Business Losses Don’t Deter Colorado Baker

Jack Phillips stands strong for Christ as Supreme Court hearing nears

Business Losses Don’t Deter Colorado Baker

Jack Phillips stands strong for Christ as Supreme Court hearing nears

Jack Phillips was given a choice that, for him, really was no choice at all, regardless of the personal or business cost.

When the Colorado Civil Rights Commission required him to prepare custom wedding cakes for same-sex couples if requested, Phillips shut down the wedding cake part of his business altogether at Masterpiece Cakeshop in Lakewood, Colo.

As a result, he’s lost 40 percent of his overall business, and he’s gone from having a payroll of 10 people down to four, counting himself.

“It has impacted us pretty dramatically,” Phillips said. “But we’re making ends meet and our bills are getting paid. But this is not just about me and my case. This is about every American’s freedom and our constitutional rights being protected. If it’s just me, it’s not that important, but this is something that affects everybody.”

This potentially landmark religious liberty case—Masterpiece Cakeshop v. Colorado Civil Rights Commission—will be heard by the U.S. Supreme Court, likely in November or December. The case goes back to July 2012 when two men entered Masterpiece Cakeshop and asked Phillips to prepare a custom cake for their wedding. Phillips politely declined due to his belief that marriage is the union of one man and one woman. He explained that he would make them any other kind of baked item they wanted, but he couldn’t use his artistic skills to help celebrate their wedding.

“I’ve tried to honor the Lord in the things I’ve designed and creatively produced,” Phillips told Decision. “I want them to be things that if Jesus Christ walked into the bakery, He’d say, ‘You did a good job with the time and talents I gave you.’ In no way would I want to dishonor Him.”

The same-sex couple complained to the commission, which labeled Phillips’ decision discriminatory and ordered him to fulfill similar requests in the future.

Phillips said he was not discriminating and that all people are welcome into his shop at any time. Several other times in the past, he has declined business based on his religious beliefs—without any objections from customers.

“A lot of people think I just pointed out this particular event, but there are a significant number of events that I won’t create cakes for,” Phillips said. “One is Halloween, which is huge financially in the cake world, but I don’t think I could honor my Lord Jesus if I did it.

“I don’t do cakes that are anti-American or disparaging toward anybody. I had a guy who wanted me to make a cake calling his boss a jerk, but I wouldn’t do it. I’ve declined to make lewd cakes for bachelor parties, and there was a guy who wanted me to make half of a three-tiered cake because he was celebrating getting divorced. I don’t help with those things.”

When Phillips and family members started the business 24 years ago, wedding cakes were the top priority.

“One of our goals was to be one of the best wedding places in town,” he said. “I like to meet with the bride and groom when they come in, get to know them and sketch out ideas of exactly what they want in a cake.”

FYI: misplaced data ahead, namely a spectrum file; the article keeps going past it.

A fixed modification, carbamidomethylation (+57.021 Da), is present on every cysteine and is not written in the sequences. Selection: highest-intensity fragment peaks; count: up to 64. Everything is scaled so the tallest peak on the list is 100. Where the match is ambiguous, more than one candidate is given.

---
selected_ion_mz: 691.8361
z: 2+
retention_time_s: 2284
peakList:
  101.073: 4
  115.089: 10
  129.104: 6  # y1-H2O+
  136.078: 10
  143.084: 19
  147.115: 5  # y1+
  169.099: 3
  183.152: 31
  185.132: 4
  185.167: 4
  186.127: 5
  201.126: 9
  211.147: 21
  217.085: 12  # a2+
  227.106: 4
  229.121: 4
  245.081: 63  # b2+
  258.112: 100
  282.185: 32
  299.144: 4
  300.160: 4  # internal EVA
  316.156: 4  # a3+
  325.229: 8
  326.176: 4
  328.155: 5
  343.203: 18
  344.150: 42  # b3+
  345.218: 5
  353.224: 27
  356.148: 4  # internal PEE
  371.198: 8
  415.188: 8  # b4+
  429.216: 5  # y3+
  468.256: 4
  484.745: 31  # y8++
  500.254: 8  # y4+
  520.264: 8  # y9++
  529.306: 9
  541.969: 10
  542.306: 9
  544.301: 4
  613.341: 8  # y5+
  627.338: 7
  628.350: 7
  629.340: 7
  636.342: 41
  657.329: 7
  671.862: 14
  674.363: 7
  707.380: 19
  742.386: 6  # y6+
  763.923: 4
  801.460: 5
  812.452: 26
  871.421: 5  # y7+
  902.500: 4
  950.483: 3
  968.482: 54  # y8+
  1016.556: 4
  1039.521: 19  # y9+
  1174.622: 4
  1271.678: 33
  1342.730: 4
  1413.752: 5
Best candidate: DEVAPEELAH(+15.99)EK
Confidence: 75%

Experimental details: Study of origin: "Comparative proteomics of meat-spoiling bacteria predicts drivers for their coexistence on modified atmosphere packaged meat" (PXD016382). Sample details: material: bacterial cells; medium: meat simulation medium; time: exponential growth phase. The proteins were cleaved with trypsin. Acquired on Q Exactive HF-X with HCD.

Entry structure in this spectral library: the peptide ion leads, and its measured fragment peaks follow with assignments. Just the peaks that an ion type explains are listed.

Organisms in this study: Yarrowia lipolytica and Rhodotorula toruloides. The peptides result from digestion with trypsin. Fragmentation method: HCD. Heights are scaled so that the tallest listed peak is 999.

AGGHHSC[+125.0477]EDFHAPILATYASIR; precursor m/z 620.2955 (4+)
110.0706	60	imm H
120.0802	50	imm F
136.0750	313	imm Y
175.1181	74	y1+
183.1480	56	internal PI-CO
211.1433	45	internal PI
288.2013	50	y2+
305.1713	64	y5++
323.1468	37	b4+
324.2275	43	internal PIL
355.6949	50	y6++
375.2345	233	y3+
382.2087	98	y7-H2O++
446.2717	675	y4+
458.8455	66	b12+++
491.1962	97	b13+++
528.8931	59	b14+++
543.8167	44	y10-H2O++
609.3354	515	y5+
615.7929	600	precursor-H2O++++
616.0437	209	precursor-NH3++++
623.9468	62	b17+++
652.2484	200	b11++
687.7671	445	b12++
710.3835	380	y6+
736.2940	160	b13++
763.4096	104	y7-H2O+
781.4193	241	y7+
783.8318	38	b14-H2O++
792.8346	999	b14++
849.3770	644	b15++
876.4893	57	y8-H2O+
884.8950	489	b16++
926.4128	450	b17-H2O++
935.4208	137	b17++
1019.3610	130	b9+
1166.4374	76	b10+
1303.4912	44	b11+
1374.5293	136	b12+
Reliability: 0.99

Phillips and Masterpiece Cakeshop are represented by the religious liberty legal firm Alliance Defending Freedom (ADF), whose other clients include Barronelle Stutzman of Arlene’s Flowers in Richland, Wash. She, too, has come under fire for not wanting to provide services for a same-sex wedding based on her religious beliefs. ADF has asked the Supreme Court to hear her case and potentially consolidate it with Phillips’ case.

Jeremy Tedesco, senior counsel at ADF, said the stakes have never been higher for religious liberty and freedom of speech in America.

“It’s worse than it’s ever been,” he said. “All of our freedoms are at risk.

“What the government is essentially saying and doing to business owners like Jack is, ‘You have to choose between having a business and your First Amendment rights.’ That’s not a choice the government [should be able to] give them.”

ADF filed its opening brief with the Supreme Court in late August, arguing that the government cannot coerce Phillips to create artistic expression with which he fundamentally disagrees and that it cannot declare certain beliefs are unacceptable in the public square.

The Department of Justice and a group of Christian ministries, including BGEA and Samaritan’s Purse, filed amicus briefs with the Court supporting Phillips.

“When Phillips designs and creates a custom wedding cake for a specific couple and a specific wedding, he plays an active role in enabling that ritual, and he associates himself with the celebratory message conveyed,” Acting Solicitor General Jeffrey B. Wall wrote in the DOJ brief.

Tedesco said Phillips’ case is a prime example of what’s at stake for all Americans.

“The cost of choosing your faith, your First Amendment rights, is incredibly steep,” Tedesco said. “Jack is desperately trying to keep his business afloat. Barronelle has had her whole life savings threatened by monetary fines. We have other clients where jail time is a possibility. When the government is taking the position that it can punish you and penalize you for exercising your First Amendment rights in the way you run your business, that’s a dangerous thing for our society.

“People tend to get narrowly focused on this being a same-sex marriage case. It really is not about that. It has everything to do with everyone’s freedom.”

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